Peterson Health says it will know Wednesday when it will receive Pfizer vaccine – dailytimes.com

The coronavirus continues to cause havoc in Kerr County as the death toll from the virus crept up again, and Peterson Health reported at least 44 new cases but there does appear to be some level of hope as Pfizers vaccine rolled out across the country on Monday.

Some 145 sites around the country, from Rhode Island to Alaska, received shipments, with more deliveries set for the coming days. High-risk health care workers were first in line.

Peterson Health spokeswoman Lisa Winters said it will be Wednesday before the health system will know when and how much vaccine it will receive. In recent weeks, Peterson has received remdesivir and two antibody therapies, including the one made by Regeneron, which was administered to President Trump.

On Monday, Peterson health reported another death at Peterson Regional Medical Center, while the Texas Department of State Health Services reported a death on Saturday. That death was from Dec. 9. Petersons latest death drove Kerr Countys estimated toll to 47 people, including 15 at two nursing homes and the Kerrville Veterans Affairs Medical Center. The Kerrville Daily Times tracks deaths from all Kerr County facilities, while the state, county and Peterson only track deaths from those hospitalized.

From Friday through Monday, Peterson tested 266 people, returning about a 16% positivity rate, which has been about the norm for the county since the first of November. In December, 282 people tested positive, with more than 300 active cases. Peterson Regional Medical Center reported that there were 18 people hospitalized.

The U.S. death toll from the coronavirus topped 300,000 Monday just as the country began dispensing COVID-19 shots in a monumental campaign to conquer the outbreak.

The number of dead rivals the population of St. Louis or Pittsburgh. It is equivalent to repeating a tragedy on the scale of Hurricane Katrina every day for 5 1/2 months. It is more than five times the number of Americans killed in the Vietnam War. It is equal to a 9/11 attack every day for more than 100 days.

The numbers are staggering -- the most impactful respiratory pandemic that we have experienced in over 102 years, since the iconic 1918 Spanish flu, Dr. Anthony Fauci, the governments top infectious-disease expert, said days before the milestone.

In North Texas, there was a sense of relief and at the same time disbelief washing over Chad Bush, a Dallas health care worker. Bush, a CT technologist said he was the fourth person at Methodist Dallas Medical Center and among the first people in Texas to get the coronavirus vaccine on Monday.

God, its just, I cant believe this is happening, he said in an interview with The Texas Tribune. And I mean, theres a sense of relief for myself, but a sense of relief knowing that Im doing what I can as a health care worker to protect other people from this disease as well.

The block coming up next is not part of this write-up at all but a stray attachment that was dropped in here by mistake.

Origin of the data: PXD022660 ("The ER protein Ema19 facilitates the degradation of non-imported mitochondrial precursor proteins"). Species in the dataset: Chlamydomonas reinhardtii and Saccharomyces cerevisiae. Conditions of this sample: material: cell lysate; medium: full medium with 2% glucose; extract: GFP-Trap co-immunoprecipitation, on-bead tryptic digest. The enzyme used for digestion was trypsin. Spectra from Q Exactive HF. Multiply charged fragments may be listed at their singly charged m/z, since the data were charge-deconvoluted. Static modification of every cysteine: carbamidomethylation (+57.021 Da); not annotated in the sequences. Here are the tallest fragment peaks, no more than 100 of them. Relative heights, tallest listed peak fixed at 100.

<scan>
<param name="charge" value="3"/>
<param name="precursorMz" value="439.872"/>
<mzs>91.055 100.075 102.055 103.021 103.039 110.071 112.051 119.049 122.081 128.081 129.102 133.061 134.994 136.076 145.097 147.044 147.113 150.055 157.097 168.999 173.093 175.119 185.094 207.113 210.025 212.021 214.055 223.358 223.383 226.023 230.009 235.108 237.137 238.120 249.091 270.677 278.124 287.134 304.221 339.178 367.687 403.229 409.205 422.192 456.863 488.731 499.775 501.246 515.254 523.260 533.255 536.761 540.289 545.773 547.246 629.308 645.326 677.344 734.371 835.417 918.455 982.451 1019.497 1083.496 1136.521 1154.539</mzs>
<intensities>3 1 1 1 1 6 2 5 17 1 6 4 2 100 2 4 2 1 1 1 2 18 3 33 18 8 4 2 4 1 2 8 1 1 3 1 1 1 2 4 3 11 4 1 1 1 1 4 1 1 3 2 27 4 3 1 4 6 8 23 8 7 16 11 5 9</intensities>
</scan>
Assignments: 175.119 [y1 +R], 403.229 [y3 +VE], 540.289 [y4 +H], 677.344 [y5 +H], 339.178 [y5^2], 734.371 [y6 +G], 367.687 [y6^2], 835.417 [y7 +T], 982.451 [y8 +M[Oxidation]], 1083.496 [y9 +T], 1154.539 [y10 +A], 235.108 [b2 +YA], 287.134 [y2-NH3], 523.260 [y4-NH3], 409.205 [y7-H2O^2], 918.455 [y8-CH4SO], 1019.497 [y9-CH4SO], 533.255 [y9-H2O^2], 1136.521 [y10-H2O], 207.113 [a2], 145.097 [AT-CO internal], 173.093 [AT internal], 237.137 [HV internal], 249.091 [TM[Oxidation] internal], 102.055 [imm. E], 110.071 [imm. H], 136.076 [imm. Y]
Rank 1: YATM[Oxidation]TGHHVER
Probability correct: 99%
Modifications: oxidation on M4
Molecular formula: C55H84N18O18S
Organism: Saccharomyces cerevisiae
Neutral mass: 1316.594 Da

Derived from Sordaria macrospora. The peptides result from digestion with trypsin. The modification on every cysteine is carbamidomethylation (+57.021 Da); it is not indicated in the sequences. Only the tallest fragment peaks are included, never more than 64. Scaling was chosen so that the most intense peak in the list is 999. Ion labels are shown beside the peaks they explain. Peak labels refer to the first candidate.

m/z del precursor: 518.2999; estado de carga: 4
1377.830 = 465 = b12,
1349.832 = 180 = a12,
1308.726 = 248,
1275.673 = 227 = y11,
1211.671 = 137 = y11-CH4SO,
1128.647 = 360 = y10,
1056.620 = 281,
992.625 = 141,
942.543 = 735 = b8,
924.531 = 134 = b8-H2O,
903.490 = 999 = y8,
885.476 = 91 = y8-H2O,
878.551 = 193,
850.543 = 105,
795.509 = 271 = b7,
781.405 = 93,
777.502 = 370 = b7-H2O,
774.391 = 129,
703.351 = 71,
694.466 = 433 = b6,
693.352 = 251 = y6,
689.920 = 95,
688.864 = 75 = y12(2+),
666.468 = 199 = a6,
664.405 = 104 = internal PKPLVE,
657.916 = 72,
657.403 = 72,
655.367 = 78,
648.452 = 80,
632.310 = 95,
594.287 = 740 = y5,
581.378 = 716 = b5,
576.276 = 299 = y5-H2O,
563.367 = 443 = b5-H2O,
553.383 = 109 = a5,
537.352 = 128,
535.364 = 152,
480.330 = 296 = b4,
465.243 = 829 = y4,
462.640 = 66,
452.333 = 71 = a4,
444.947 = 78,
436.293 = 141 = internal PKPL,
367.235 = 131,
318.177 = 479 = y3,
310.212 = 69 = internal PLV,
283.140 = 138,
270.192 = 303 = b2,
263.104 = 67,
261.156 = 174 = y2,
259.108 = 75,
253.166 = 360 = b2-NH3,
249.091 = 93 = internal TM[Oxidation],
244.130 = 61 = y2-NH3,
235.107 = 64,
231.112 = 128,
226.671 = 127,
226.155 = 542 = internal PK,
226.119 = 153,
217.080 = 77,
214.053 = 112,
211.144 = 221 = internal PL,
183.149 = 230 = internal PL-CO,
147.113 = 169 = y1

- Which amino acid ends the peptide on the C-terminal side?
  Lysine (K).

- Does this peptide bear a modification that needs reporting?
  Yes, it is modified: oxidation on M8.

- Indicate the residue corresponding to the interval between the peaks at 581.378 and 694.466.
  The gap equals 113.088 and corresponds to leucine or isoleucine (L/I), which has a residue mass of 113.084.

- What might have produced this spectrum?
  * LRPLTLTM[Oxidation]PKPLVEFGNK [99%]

From the Rio Grande Valley to the Texas Panhandle and from the Gulf Coast to West Texas, some 109 medical facilities are slated to receive the first allocation of 1.4 million doses earmarked for Texas this year, said Chris Van Deusen, spokesman for the Texas Department of State Health Services.

There is light at the end of the pandemic tunnel, said Liz Youngblood, president of Baylor St. Lukes Medical Center in Houston, which is set to get their allotted doses on Tuesday.

Van Deusen said 19,500 doses will be arriving at four sites Monday: MD Anderson Cancer Center in Houston, UT Health Austin at the Dell Medical School, Methodist Dallas Medical Center and UT Health San Antonio. Another 75,075 doses will be arriving at 19 sites in 12 cities on Tuesday, including facilities in Edinburg, El Paso, San Angelo, Corpus Christi, Galveston, Amarillo and Lubbock, among others. Many of the early facilities are at universities. Vaccine doses for the remaining 86 sites will begin shipping later in the week, he said.

More vaccines are expected to arrive in Texas the week of Dec. 21, likely including doses from Pfizer and Moderna, whose vaccine is expected to get federal approval by the end of this week, Van Deusen said.

And while supply limitations mean that public availability of the vaccine is still months away, experts say, its arrival signals the advent of a new era of the pandemic where a return to pre-pandemic life is, for the first time, within striking distance.

Both the Pfizer and Moderna vaccines require two doses to be administered over several weeks to be effective. Pfizer requires temperatures of negative 70 degrees Fahrenheit, which makes storing it in smaller areas difficult, while the Moderna vaccine is expected to remain stable at negative 4 degrees Fahrenheit.

Those two things, along with the sheer size and population of the state, bring massive challenges to a scenario in which the stakes couldnt be higher.

Injections could begin as early as Thursday at the University Health System in San Antonio, said Leni Kirkman, the systems vice president of strategic communications and patient relations. Staff have been trained and feel well prepared, Kirkman said.

Identifying and reaching out to front-line workers is key because the vaccine isnt mandatory, Kirkman said.

We want to educate our staff and have them make their personal decision if they want to be in this first tier, Kirkman said. Were reaching out to those folks.

(The Associated Press and Texas Tribune contributed to this report)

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Peterson Health says it will know Wednesday when it will receive Pfizer vaccine - dailytimes.com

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